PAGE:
Helping to explain why the spot iron ore price currently sits at the lowest level on record, activity levels across China’s steel industry collapsed in November with the government’s steel industry PMI gauge plummeting to 5.2 points to 37.0.
Like other PMI reports, the steel industry PMI is a diffusion index that measures monthly changes in activity levels across the sector. A reading below 50 suggests activity levels are contracting, so 37.0 is dire.
Fitting with the terrible headline reading, all components came in well below the 50 level that separates expansion from contraction.
Of note, new domestic orders collapsed to just 29.7, well below the already-ugly 37.9 level of October. Elsewhere new export orders rose 1.9 points to 41.2, still deep in contractionary territory, while inventories of finished goods and raw materials printed at 49.2 and 33.4 respectively.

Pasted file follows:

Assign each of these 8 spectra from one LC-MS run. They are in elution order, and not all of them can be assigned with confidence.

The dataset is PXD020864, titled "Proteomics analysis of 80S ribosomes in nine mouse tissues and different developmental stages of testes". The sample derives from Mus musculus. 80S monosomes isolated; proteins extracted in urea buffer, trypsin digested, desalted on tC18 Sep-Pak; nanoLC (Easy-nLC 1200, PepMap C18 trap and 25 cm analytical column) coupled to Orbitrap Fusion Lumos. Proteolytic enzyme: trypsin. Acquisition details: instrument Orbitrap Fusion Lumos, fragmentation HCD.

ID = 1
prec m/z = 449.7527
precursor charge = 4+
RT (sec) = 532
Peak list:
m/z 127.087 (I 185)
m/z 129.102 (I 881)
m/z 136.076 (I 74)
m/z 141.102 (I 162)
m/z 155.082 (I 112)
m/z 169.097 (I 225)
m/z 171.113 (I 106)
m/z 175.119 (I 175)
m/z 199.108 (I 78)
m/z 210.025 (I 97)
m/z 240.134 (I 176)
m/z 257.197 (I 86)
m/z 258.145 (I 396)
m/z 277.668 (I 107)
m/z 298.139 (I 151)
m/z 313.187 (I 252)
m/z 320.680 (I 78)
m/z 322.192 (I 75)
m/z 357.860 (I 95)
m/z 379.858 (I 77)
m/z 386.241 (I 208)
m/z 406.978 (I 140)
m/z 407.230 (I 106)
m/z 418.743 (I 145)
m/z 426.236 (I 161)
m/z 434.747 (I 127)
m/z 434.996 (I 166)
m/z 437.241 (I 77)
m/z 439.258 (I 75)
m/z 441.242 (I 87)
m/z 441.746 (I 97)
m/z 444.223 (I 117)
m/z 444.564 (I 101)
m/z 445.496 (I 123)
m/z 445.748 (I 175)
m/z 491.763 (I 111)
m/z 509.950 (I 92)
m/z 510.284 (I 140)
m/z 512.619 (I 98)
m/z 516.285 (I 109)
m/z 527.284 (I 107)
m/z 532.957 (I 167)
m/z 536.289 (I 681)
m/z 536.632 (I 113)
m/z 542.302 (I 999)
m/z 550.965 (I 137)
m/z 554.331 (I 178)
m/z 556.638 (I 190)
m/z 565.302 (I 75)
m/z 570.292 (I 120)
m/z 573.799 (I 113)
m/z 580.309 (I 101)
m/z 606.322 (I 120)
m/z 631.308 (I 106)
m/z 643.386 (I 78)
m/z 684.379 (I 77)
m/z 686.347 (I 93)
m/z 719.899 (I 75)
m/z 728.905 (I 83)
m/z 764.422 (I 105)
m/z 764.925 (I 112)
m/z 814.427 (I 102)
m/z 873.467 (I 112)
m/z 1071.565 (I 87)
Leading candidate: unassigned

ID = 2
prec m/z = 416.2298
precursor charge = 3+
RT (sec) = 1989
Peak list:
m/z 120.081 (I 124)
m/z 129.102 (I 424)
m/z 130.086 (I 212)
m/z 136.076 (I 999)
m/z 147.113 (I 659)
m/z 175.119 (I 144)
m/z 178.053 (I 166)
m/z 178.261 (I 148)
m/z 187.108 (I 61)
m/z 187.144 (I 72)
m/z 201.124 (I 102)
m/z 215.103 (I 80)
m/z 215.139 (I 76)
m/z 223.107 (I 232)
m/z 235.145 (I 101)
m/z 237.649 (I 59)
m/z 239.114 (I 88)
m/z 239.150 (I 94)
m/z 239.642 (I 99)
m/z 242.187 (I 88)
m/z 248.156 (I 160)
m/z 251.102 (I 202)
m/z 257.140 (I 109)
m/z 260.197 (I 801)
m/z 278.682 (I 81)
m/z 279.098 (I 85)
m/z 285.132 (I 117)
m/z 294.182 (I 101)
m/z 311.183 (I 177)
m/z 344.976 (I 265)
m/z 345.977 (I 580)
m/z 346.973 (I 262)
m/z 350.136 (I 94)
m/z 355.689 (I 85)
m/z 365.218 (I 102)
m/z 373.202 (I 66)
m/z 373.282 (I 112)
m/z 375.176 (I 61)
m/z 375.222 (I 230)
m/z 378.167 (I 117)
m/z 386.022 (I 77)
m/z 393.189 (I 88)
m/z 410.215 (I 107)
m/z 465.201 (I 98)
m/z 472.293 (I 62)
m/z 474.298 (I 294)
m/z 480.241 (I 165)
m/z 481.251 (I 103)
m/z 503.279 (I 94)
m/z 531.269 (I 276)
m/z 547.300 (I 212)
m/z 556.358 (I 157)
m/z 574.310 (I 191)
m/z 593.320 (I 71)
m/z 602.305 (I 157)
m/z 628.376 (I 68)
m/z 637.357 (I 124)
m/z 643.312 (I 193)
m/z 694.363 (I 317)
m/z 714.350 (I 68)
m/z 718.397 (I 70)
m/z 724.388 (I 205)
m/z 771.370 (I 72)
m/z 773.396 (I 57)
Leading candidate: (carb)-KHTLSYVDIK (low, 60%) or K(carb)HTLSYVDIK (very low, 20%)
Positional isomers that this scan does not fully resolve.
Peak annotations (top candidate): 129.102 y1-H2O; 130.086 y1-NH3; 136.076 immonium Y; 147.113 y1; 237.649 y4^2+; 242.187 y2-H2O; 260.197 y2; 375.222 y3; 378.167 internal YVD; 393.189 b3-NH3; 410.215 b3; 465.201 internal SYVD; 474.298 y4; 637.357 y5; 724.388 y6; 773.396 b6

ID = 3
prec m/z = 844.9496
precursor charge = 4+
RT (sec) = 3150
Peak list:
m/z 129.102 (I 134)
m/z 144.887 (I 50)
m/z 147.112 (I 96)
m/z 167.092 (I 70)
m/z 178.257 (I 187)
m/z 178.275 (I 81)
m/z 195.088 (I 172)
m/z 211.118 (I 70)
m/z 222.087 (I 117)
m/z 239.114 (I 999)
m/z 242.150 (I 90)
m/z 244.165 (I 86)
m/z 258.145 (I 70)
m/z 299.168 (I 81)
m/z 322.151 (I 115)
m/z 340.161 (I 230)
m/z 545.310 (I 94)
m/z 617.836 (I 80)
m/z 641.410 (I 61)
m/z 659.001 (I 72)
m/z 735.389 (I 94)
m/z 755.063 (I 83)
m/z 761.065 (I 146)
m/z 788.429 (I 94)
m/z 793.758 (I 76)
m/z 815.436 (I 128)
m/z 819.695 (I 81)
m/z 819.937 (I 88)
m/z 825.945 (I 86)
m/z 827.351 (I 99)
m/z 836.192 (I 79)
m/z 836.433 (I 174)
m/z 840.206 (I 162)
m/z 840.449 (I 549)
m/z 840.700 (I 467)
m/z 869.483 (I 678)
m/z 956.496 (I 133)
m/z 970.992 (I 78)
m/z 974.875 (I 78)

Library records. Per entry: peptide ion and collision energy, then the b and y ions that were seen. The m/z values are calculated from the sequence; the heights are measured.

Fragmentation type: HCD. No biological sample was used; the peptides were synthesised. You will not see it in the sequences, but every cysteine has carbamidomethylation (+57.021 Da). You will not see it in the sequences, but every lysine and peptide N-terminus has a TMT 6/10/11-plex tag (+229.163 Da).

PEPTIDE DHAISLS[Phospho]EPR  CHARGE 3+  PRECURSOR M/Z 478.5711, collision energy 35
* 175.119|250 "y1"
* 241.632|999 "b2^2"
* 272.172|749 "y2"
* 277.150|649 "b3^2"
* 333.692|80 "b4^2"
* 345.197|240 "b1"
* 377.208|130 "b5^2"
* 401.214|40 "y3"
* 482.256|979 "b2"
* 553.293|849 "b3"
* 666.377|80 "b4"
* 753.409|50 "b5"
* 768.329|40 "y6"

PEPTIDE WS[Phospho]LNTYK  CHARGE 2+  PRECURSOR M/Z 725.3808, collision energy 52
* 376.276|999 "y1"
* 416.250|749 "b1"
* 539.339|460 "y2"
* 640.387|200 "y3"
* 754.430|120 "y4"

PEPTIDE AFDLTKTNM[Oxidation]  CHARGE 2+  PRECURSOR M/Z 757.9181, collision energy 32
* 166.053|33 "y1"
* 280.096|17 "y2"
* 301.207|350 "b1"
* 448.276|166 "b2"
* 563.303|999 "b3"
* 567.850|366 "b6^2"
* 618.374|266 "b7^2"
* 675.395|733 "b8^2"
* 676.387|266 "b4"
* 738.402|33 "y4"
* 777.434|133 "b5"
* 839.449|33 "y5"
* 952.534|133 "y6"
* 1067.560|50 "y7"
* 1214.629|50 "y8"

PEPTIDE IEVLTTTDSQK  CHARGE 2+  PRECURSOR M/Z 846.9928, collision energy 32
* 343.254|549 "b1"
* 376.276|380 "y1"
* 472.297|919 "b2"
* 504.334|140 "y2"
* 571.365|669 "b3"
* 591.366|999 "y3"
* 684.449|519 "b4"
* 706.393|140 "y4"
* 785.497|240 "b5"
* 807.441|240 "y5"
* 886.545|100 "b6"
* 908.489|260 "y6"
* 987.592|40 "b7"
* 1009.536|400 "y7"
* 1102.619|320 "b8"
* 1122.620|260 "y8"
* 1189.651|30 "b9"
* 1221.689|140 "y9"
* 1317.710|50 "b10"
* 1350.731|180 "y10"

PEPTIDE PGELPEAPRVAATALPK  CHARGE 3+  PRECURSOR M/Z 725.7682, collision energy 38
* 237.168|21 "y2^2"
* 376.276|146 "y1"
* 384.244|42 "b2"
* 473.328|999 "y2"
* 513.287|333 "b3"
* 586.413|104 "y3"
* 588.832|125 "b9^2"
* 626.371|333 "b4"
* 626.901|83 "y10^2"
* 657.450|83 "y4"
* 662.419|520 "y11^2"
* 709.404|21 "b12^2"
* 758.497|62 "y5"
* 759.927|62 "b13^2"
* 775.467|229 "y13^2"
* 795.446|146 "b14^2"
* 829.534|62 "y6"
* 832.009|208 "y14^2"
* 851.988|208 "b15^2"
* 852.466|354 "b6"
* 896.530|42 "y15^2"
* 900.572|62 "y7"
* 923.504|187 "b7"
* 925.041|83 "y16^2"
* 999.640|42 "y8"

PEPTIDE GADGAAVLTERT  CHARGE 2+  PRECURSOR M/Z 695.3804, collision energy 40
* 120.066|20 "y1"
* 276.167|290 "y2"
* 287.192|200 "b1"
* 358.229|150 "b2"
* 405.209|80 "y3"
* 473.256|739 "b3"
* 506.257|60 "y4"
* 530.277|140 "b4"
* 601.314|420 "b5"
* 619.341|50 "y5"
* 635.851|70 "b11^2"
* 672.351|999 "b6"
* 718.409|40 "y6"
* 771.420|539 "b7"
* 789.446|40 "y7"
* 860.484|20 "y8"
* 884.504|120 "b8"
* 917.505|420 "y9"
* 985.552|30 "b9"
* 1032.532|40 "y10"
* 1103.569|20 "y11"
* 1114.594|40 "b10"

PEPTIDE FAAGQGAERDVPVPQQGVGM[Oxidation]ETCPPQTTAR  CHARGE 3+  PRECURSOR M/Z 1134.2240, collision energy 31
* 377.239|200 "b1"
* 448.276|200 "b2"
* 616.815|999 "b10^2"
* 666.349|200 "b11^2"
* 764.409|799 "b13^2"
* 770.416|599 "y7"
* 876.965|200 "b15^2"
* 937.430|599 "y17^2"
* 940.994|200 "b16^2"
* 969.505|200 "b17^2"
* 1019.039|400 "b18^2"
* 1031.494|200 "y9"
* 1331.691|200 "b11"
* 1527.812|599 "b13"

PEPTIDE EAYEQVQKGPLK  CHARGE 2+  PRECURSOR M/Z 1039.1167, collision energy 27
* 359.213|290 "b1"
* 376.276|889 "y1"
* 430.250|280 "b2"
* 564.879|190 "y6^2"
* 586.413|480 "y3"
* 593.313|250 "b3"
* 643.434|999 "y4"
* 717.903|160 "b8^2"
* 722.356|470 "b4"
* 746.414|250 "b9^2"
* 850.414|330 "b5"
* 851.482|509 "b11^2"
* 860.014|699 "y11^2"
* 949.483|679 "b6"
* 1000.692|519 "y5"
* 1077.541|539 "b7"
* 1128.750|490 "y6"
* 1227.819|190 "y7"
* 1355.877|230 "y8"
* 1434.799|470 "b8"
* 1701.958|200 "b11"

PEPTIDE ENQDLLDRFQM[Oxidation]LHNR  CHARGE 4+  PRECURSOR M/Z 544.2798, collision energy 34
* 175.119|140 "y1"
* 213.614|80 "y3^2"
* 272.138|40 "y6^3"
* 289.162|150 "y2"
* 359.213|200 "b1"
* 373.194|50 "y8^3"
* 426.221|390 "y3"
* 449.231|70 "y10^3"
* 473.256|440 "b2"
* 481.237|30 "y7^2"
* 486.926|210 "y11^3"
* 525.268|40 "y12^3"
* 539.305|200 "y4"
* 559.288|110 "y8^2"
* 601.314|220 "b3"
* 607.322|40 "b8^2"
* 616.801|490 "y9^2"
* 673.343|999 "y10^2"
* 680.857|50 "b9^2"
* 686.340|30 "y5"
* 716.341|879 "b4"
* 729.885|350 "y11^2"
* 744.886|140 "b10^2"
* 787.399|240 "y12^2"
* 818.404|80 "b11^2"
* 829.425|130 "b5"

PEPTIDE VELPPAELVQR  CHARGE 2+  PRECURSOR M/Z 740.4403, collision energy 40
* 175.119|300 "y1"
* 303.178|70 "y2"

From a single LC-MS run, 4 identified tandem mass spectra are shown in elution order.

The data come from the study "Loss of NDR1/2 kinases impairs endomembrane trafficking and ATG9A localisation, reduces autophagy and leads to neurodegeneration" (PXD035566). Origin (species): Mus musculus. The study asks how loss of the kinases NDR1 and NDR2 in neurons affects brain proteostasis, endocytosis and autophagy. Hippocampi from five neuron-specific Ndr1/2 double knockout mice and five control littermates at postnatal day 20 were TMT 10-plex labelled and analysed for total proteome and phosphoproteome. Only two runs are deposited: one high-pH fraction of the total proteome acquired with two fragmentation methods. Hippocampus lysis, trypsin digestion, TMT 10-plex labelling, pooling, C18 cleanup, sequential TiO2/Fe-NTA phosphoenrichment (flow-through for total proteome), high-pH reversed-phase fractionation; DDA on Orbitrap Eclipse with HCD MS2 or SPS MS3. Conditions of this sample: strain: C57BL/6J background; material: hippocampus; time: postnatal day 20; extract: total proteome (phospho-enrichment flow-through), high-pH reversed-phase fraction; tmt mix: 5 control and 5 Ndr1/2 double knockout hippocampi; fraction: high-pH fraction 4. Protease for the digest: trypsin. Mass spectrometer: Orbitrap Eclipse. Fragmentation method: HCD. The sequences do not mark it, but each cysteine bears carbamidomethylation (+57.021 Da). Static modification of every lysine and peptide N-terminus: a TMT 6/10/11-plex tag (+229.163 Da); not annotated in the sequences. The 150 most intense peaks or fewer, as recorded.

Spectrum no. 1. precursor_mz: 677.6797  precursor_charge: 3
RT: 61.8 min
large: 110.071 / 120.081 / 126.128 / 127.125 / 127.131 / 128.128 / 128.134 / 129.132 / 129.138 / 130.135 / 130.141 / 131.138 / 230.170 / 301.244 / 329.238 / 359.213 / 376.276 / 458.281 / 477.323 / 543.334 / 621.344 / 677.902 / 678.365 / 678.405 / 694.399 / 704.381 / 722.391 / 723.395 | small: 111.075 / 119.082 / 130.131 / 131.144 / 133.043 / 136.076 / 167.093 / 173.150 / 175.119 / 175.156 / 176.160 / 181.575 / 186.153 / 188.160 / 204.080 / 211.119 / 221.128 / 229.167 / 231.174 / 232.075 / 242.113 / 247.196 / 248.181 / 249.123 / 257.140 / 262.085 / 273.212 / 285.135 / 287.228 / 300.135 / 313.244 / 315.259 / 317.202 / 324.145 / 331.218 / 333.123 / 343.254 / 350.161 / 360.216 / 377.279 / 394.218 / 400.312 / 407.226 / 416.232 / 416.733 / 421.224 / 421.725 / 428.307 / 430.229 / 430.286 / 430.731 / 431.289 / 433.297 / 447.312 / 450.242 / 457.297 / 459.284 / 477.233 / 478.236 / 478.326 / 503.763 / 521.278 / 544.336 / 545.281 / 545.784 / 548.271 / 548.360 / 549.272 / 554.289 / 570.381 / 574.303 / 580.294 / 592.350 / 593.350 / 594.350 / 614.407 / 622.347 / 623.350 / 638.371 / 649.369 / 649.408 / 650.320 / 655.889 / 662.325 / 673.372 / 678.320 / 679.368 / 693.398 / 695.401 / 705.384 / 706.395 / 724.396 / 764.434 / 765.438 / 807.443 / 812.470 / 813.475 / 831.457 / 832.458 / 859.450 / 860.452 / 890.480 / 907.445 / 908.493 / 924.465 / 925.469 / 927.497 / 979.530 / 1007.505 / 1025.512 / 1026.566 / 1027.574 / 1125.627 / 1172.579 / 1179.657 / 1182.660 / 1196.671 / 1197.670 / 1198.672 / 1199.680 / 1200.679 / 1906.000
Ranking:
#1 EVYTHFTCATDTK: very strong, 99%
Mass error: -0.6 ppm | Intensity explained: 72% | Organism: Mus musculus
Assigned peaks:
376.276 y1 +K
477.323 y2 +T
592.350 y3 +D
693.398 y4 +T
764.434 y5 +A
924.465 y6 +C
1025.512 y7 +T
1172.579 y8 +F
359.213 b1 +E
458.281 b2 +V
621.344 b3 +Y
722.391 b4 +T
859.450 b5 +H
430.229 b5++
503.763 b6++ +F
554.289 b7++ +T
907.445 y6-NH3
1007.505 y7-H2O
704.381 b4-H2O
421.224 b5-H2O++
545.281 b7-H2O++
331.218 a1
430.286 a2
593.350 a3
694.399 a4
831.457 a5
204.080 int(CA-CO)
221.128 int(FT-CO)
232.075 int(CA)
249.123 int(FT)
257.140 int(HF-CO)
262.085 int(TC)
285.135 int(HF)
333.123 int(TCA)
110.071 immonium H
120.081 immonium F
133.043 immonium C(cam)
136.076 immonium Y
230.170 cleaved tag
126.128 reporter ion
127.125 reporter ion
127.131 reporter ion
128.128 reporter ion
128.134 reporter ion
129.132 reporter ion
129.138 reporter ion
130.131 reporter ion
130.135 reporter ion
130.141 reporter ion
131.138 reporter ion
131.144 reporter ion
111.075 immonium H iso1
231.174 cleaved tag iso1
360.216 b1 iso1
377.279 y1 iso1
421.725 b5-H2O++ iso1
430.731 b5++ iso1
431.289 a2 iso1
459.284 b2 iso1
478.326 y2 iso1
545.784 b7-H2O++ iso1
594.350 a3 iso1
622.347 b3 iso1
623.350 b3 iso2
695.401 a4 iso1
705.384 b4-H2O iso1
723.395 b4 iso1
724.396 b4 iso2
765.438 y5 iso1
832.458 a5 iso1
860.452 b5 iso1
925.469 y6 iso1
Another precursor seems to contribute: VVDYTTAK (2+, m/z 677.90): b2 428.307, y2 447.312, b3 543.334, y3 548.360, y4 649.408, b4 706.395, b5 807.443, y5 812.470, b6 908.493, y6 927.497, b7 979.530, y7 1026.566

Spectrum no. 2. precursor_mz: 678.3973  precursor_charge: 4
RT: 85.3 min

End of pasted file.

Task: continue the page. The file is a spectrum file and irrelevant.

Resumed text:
Overall output skidded to 35.4, well below the 43.1 level recorded previously.
It’s an ugly report, particularly for domestic orders, and suggests that China’s construction sector is enduring a particularly difficult time at present.
Given the influx of seaborne iron ore exports coming from the likes of Australia and Brazil, it’s little wonder the iron ore price has fallen by close to 40% so far in 2015.